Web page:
Your teaching style is really laid back and humorous, but its also very clear, organized and informative.  You don’t have a formal teaching background.  What helped you to develop your teaching skills?

Sports.  Growing up I was fortunate enough to have coaches that paid attention to detail.  I played football in college, and every little detail made a difference.  That’s how I was coached and that’s how I played.  If I was running through a certain drill and I accidentally touched the cone, I would stop, and start over again because I wanted to make sure I went through it perfect.  I think teaching has to be that way.  For me, as a teacher, I’m really strict on knowing all the ‘ins and outs’ because people are going to have questions, and if I don’t have the answers it isn’t going to look good on me as a teacher.  I try to go through every possible scenario.  If I’m going to teach a new move I will practice it first…then ask a dance partner if its comfortable for them.  I’ll ask questions because I want it to be user friendly, and I want to fine tune everything before I make it ‘go live’ in a workshop.  I’ll test a new way of explaining something to my friends and say ‘hey, does this make sense?’.   Actually, I like to try things on people who know absolutely nothing about bachata because if it makes sense to them, then it should be even more clear to someone who does dance bachata.  I definitely test everything in ‘the lab’ before I put it out there.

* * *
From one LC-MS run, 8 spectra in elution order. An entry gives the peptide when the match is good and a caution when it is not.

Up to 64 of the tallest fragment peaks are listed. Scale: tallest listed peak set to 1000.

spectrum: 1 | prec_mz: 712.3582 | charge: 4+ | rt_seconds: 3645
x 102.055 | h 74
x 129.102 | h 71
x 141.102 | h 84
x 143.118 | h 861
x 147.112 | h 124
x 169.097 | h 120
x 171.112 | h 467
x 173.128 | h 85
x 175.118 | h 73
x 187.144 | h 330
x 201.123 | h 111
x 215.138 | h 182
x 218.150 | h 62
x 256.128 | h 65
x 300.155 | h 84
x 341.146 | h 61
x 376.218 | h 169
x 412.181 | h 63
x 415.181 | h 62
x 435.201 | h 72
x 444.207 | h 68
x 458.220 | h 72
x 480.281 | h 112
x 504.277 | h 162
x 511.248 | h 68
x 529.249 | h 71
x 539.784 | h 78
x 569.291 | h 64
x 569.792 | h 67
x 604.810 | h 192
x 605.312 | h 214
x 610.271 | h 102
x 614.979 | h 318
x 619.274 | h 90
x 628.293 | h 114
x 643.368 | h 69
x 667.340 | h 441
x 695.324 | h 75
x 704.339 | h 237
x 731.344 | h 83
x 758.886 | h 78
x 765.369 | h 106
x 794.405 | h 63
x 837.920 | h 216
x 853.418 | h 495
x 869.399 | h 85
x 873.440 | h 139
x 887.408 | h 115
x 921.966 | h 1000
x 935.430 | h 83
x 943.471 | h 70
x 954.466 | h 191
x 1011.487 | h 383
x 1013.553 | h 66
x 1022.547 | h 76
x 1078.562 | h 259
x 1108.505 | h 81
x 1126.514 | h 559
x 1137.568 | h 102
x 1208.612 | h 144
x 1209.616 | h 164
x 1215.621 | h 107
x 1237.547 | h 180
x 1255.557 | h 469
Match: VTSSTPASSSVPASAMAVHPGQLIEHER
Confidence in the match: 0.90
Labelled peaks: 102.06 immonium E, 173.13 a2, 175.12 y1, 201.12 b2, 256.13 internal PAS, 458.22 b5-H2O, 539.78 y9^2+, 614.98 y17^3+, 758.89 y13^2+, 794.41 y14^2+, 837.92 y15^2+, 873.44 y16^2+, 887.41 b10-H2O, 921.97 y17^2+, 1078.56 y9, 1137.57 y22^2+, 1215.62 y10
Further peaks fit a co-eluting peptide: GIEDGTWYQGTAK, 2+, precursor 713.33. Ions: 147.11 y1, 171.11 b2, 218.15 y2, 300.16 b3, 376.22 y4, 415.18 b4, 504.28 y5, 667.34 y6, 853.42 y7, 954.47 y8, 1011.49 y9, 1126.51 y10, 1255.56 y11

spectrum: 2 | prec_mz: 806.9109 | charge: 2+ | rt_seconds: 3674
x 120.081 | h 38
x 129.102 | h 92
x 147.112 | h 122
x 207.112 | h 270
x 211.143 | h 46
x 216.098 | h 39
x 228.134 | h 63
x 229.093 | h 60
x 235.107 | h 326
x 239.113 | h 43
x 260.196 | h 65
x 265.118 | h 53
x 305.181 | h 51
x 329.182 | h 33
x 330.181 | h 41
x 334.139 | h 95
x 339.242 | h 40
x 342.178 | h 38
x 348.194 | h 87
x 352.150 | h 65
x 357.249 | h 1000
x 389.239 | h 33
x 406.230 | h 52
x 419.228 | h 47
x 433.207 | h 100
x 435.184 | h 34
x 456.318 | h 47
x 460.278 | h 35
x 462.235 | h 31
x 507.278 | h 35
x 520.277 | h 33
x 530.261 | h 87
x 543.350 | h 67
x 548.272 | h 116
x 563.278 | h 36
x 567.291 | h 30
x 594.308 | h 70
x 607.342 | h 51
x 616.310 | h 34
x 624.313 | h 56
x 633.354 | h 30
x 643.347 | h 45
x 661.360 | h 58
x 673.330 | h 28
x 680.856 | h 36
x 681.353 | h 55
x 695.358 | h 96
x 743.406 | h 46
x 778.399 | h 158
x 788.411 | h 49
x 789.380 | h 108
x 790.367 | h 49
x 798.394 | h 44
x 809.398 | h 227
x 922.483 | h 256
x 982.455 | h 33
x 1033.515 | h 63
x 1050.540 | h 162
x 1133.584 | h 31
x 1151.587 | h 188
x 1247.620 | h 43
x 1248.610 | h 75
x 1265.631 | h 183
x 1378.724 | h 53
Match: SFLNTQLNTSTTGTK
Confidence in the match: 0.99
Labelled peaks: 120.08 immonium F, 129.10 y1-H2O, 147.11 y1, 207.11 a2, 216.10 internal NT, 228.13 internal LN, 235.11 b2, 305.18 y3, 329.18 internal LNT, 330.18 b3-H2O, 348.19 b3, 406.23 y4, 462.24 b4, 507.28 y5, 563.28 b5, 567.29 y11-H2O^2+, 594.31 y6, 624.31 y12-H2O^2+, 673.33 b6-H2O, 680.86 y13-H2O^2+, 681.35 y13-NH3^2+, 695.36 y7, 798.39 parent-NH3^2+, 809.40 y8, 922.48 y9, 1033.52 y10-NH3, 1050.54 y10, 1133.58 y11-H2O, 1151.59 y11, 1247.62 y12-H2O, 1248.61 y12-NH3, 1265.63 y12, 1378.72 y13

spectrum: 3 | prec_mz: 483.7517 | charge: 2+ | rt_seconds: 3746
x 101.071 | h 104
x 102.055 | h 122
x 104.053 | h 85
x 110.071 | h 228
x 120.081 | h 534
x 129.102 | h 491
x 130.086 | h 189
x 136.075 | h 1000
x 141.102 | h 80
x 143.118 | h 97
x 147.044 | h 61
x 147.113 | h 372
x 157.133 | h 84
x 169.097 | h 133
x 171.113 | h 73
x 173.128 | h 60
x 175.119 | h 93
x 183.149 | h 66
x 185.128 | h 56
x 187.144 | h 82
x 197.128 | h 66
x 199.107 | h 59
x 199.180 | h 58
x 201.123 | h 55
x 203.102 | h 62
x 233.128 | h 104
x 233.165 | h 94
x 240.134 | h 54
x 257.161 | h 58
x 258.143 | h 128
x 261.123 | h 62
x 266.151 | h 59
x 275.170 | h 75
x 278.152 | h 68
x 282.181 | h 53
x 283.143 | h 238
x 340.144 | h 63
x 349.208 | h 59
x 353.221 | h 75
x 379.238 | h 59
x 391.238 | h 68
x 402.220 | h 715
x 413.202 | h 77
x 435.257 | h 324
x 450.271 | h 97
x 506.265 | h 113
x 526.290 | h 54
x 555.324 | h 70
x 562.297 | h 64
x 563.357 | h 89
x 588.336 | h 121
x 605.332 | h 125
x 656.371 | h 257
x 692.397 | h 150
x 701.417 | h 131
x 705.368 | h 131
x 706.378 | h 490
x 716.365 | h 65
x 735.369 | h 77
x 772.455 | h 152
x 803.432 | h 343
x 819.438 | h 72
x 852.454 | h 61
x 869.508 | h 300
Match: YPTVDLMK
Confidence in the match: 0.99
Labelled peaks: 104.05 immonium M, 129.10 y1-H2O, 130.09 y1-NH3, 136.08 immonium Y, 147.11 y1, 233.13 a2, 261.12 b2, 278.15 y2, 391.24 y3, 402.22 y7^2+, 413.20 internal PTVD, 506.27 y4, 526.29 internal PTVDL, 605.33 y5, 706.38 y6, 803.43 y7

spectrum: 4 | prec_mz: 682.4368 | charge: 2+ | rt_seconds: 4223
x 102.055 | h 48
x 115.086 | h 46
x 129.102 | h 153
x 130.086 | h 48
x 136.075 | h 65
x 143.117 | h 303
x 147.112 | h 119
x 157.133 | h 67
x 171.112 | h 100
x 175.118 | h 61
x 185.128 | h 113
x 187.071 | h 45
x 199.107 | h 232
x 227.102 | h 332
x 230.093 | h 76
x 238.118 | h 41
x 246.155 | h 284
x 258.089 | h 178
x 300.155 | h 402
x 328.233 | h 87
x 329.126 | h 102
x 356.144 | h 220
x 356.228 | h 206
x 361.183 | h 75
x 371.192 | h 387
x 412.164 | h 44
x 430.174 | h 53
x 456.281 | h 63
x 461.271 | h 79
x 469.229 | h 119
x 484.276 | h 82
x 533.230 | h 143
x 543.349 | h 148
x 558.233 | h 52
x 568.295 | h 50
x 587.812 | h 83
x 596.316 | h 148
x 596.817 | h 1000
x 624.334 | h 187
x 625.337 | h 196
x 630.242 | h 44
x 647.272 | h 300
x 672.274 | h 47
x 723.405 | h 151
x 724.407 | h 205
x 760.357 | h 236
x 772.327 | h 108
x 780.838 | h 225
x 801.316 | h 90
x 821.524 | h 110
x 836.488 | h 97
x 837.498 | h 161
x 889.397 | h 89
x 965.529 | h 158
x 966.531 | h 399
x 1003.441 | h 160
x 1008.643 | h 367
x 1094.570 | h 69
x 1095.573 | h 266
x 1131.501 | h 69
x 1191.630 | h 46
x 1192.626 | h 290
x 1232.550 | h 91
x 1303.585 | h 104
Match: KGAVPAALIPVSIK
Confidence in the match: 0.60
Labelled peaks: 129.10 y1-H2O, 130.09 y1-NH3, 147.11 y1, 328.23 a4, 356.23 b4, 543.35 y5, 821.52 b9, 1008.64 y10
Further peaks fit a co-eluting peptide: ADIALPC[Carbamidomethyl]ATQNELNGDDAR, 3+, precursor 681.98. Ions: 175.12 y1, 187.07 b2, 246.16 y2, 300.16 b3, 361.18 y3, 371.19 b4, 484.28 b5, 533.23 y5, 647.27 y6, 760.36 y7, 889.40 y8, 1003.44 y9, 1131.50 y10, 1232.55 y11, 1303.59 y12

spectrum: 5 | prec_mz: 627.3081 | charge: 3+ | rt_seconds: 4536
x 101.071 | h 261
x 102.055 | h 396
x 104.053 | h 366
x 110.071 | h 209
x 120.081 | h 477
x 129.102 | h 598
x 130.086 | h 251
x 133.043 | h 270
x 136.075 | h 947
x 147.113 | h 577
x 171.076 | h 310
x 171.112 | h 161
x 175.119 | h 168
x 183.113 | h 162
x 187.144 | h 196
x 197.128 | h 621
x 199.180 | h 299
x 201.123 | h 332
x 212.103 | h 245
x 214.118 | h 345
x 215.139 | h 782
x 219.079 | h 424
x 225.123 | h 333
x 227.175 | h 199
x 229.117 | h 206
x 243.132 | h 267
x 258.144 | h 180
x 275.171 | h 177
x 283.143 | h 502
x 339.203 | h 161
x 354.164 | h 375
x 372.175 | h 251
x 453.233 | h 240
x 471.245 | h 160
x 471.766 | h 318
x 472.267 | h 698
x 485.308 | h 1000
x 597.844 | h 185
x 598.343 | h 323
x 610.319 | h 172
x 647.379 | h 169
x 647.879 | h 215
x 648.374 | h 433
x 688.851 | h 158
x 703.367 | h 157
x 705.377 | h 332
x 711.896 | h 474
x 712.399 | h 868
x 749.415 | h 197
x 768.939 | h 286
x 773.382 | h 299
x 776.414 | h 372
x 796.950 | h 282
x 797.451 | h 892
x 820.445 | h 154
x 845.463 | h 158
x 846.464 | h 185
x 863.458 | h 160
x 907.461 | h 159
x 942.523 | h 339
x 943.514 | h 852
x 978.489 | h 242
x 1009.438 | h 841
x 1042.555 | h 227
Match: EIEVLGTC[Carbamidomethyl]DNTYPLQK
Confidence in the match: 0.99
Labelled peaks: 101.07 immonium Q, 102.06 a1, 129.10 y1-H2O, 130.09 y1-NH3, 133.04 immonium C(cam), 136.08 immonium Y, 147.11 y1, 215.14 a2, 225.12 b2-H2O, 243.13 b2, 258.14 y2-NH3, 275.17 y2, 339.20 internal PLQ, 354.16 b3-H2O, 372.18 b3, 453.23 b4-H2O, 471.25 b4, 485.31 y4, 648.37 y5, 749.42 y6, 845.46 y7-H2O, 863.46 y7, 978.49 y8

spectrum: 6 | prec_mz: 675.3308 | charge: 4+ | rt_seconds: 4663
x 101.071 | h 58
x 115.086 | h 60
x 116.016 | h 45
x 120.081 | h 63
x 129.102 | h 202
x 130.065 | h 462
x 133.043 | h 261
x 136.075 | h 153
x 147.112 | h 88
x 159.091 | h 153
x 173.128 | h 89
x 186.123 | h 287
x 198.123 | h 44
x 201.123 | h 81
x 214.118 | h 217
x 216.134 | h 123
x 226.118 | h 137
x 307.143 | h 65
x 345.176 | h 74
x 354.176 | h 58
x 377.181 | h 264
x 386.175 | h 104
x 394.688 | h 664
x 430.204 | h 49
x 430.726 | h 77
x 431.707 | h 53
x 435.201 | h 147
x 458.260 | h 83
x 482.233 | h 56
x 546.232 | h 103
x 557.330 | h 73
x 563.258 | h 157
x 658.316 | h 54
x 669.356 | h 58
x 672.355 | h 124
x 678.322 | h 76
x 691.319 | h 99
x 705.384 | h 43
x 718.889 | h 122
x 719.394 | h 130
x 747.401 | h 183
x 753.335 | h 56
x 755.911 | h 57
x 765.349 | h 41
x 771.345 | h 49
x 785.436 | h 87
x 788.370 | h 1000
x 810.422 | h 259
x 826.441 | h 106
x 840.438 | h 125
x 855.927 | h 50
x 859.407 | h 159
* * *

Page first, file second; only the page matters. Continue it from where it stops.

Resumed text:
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I’ve taken your bachata musicality class and the way you breakdown each instrument within a bachata song is a pretty genius teaching method.  Why is learning musicality so important in bachata?

I think its important for all dances and for all genres of music.  You can learn to get ahead of the music and you know what’s going to happen before it happens.  Rather than being late, you can learn to accent certain things in the music and you can play with different instruments in the music because you can hear it.  You react to the music instead of robotic ‘dancing to numbers’ or memory.  Thats another reason why I transitioned to the Dominican style of dancing because you don’t have to remember what move comes next and its more based off of a feeling rather than technical movement.  Its makes it more fun and enjoyable.  Being able to hear everything goes back to my days as a kid when I listened to music all day long, and I would pay attention to every little thing.  I’ve been doing that since 6th or 7th grade.  When you pay attention you begin to notice the little things that musicians are doing and its like, ‘Wow…that was sweet!’ (laughs).